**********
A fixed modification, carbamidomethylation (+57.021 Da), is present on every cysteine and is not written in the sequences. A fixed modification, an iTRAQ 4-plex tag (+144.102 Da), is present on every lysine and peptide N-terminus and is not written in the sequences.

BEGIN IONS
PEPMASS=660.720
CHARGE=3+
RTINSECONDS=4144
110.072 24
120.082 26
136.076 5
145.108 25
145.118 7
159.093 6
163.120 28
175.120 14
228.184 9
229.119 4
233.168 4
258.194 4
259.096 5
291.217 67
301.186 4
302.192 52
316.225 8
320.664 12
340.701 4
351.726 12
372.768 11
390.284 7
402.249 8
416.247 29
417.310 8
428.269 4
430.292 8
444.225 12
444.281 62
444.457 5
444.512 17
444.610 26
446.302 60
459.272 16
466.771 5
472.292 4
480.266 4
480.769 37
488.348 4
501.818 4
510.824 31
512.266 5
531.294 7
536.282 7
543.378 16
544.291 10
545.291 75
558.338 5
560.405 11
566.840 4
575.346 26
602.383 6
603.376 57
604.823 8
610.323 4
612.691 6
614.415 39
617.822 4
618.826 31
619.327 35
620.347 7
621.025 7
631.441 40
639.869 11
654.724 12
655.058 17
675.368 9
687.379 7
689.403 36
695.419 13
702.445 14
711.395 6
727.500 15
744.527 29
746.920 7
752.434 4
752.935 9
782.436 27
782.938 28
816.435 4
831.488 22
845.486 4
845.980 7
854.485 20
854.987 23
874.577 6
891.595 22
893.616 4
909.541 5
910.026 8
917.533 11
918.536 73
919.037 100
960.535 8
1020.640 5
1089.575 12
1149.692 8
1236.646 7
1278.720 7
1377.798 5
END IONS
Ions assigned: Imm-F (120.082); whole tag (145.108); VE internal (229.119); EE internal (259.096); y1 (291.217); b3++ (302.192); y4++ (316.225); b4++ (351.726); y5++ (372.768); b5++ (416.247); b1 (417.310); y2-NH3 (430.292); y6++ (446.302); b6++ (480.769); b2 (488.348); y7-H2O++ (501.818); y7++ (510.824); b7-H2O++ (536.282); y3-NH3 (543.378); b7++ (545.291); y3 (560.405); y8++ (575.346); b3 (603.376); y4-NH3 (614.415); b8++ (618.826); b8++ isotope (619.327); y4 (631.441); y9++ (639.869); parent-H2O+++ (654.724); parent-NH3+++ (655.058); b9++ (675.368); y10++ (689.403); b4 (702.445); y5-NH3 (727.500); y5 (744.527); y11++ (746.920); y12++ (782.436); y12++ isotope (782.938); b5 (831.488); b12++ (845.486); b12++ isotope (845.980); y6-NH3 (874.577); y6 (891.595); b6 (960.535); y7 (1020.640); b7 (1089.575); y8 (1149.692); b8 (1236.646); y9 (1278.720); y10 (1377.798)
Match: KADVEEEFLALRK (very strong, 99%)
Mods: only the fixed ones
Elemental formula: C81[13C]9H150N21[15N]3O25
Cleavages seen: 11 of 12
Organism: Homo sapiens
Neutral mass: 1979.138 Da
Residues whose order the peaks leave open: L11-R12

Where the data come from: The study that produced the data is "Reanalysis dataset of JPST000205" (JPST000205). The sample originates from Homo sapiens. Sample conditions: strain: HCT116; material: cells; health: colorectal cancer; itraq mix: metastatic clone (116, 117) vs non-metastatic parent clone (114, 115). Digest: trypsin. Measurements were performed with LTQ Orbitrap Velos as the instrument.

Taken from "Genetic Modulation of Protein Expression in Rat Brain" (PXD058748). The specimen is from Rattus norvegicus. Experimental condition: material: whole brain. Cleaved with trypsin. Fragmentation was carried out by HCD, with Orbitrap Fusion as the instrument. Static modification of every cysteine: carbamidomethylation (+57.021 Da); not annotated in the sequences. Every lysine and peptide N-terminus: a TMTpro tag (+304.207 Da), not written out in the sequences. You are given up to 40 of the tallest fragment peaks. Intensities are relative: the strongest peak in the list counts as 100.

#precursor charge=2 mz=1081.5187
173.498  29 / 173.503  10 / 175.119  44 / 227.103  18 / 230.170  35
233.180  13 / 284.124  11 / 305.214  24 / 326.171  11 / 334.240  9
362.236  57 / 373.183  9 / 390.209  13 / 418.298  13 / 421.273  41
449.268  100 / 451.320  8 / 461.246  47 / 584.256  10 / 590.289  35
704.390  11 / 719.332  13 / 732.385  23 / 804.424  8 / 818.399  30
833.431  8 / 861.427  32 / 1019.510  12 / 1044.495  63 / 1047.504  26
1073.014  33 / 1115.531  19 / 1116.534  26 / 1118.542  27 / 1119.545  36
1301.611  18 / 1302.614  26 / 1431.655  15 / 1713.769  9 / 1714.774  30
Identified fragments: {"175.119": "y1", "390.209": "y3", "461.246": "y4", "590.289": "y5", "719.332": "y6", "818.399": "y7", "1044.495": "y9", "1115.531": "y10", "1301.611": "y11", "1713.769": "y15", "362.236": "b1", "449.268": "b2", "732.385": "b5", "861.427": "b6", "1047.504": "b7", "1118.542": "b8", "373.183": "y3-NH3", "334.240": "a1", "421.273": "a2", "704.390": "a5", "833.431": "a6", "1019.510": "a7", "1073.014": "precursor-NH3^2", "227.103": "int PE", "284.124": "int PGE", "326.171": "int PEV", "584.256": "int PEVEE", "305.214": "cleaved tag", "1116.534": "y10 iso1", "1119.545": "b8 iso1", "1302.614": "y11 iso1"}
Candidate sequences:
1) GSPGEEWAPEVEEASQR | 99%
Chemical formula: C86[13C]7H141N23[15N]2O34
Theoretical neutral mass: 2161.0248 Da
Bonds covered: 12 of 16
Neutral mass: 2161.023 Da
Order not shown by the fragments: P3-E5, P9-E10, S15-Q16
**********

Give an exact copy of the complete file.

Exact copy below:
A fixed modification, carbamidomethylation (+57.021 Da), is present on every cysteine and is not written in the sequences. A fixed modification, an iTRAQ 4-plex tag (+144.102 Da), is present on every lysine and peptide N-terminus and is not written in the sequences.

BEGIN IONS
PEPMASS=660.720
CHARGE=3+
RTINSECONDS=4144
110.072 24
120.082 26
136.076 5
145.108 25
145.118 7
159.093 6
163.120 28
175.120 14
228.184 9
229.119 4
233.168 4
258.194 4
259.096 5
291.217 67
301.186 4
302.192 52
316.225 8
320.664 12
340.701 4
351.726 12
372.768 11
390.284 7
402.249 8
416.247 29
417.310 8
428.269 4
430.292 8
444.225 12
444.281 62
444.457 5
444.512 17
444.610 26
446.302 60
459.272 16
466.771 5
472.292 4
480.266 4
480.769 37
488.348 4
501.818 4
510.824 31
512.266 5
531.294 7
536.282 7
543.378 16
544.291 10
545.291 75
558.338 5
560.405 11
566.840 4
575.346 26
602.383 6
603.376 57
604.823 8
610.323 4
612.691 6
614.415 39
617.822 4
618.826 31
619.327 35
620.347 7
621.025 7
631.441 40
639.869 11
654.724 12
655.058 17
675.368 9
687.379 7
689.403 36
695.419 13
702.445 14
711.395 6
727.500 15
744.527 29
746.920 7
752.434 4
752.935 9
782.436 27
782.938 28
816.435 4
831.488 22
845.486 4
845.980 7
854.485 20
854.987 23
874.577 6
891.595 22
893.616 4
909.541 5
910.026 8
917.533 11
918.536 73
919.037 100
960.535 8
1020.640 5
1089.575 12
1149.692 8
1236.646 7
1278.720 7
1377.798 5
END IONS
Ions assigned: Imm-F (120.082); whole tag (145.108); VE internal (229.119); EE internal (259.096); y1 (291.217); b3++ (302.192); y4++ (316.225); b4++ (351.726); y5++ (372.768); b5++ (416.247); b1 (417.310); y2-NH3 (430.292); y6++ (446.302); b6++ (480.769); b2 (488.348); y7-H2O++ (501.818); y7++ (510.824); b7-H2O++ (536.282); y3-NH3 (543.378); b7++ (545.291); y3 (560.405); y8++ (575.346); b3 (603.376); y4-NH3 (614.415); b8++ (618.826); b8++ isotope (619.327); y4 (631.441); y9++ (639.869); parent-H2O+++ (654.724); parent-NH3+++ (655.058); b9++ (675.368); y10++ (689.403); b4 (702.445); y5-NH3 (727.500); y5 (744.527); y11++ (746.920); y12++ (782.436); y12++ isotope (782.938); b5 (831.488); b12++ (845.486); b12++ isotope (845.980); y6-NH3 (874.577); y6 (891.595); b6 (960.535); y7 (1020.640); b7 (1089.575); y8 (1149.692); b8 (1236.646); y9 (1278.720); y10 (1377.798)
Match: KADVEEEFLALRK (very strong, 99%)
Mods: only the fixed ones
Elemental formula: C81[13C]9H150N21[15N]3O25
Cleavages seen: 11 of 12
Organism: Homo sapiens
Neutral mass: 1979.138 Da
Residues whose order the peaks leave open: L11-R12

Where the data come from: The study that produced the data is "Reanalysis dataset of JPST000205" (JPST000205). The sample originates from Homo sapiens. Sample conditions: strain: HCT116; material: cells; health: colorectal cancer; itraq mix: metastatic clone (116, 117) vs non-metastatic parent clone (114, 115). Digest: trypsin. Measurements were performed with LTQ Orbitrap Velos as the instrument.

Taken from "Genetic Modulation of Protein Expression in Rat Brain" (PXD058748). The specimen is from Rattus norvegicus. Experimental condition: material: whole brain. Cleaved with trypsin. Fragmentation was carried out by HCD, with Orbitrap Fusion as the instrument. Static modification of every cysteine: carbamidomethylation (+57.021 Da); not annotated in the sequences. Every lysine and peptide N-terminus: a TMTpro tag (+304.207 Da), not written out in the sequences. You are given up to 40 of the tallest fragment peaks. Intensities are relative: the strongest peak in the list counts as 100.

#precursor charge=2 mz=1081.5187
173.498  29 / 173.503  10 / 175.119  44 / 227.103  18 / 230.170  35
233.180  13 / 284.124  11 / 305.214  24 / 326.171  11 / 334.240  9
362.236  57 / 373.183  9 / 390.209  13 / 418.298  13 / 421.273  41
449.268  100 / 451.320  8 / 461.246  47 / 584.256  10 / 590.289  35
704.390  11 / 719.332  13 / 732.385  23 / 804.424  8 / 818.399  30
833.431  8 / 861.427  32 / 1019.510  12 / 1044.495  63 / 1047.504  26
1073.014  33 / 1115.531  19 / 1116.534  26 / 1118.542  27 / 1119.545  36
1301.611  18 / 1302.614  26 / 1431.655  15 / 1713.769  9 / 1714.774  30
Identified fragments: {"175.119": "y1", "390.209": "y3", "461.246": "y4", "590.289": "y5", "719.332": "y6", "818.399": "y7", "1044.495": "y9", "1115.531": "y10", "1301.611": "y11", "1713.769": "y15", "362.236": "b1", "449.268": "b2", "732.385": "b5", "861.427": "b6", "1047.504": "b7", "1118.542": "b8", "373.183": "y3-NH3", "334.240": "a1", "421.273": "a2", "704.390": "a5", "833.431": "a6", "1019.510": "a7", "1073.014": "precursor-NH3^2", "227.103": "int PE", "284.124": "int PGE", "326.171": "int PEV", "584.256": "int PEVEE", "305.214": "cleaved tag", "1116.534": "y10 iso1", "1119.545": "b8 iso1", "1302.614": "y11 iso1"}
Candidate sequences:
1) GSPGEEWAPEVEEASQR | 99%
Chemical formula: C86[13C]7H141N23[15N]2O34
Theoretical neutral mass: 2161.0248 Da
Bonds covered: 12 of 16
Neutral mass: 2161.023 Da
Order not shown by the fragments: P3-E5, P9-E10, S15-Q16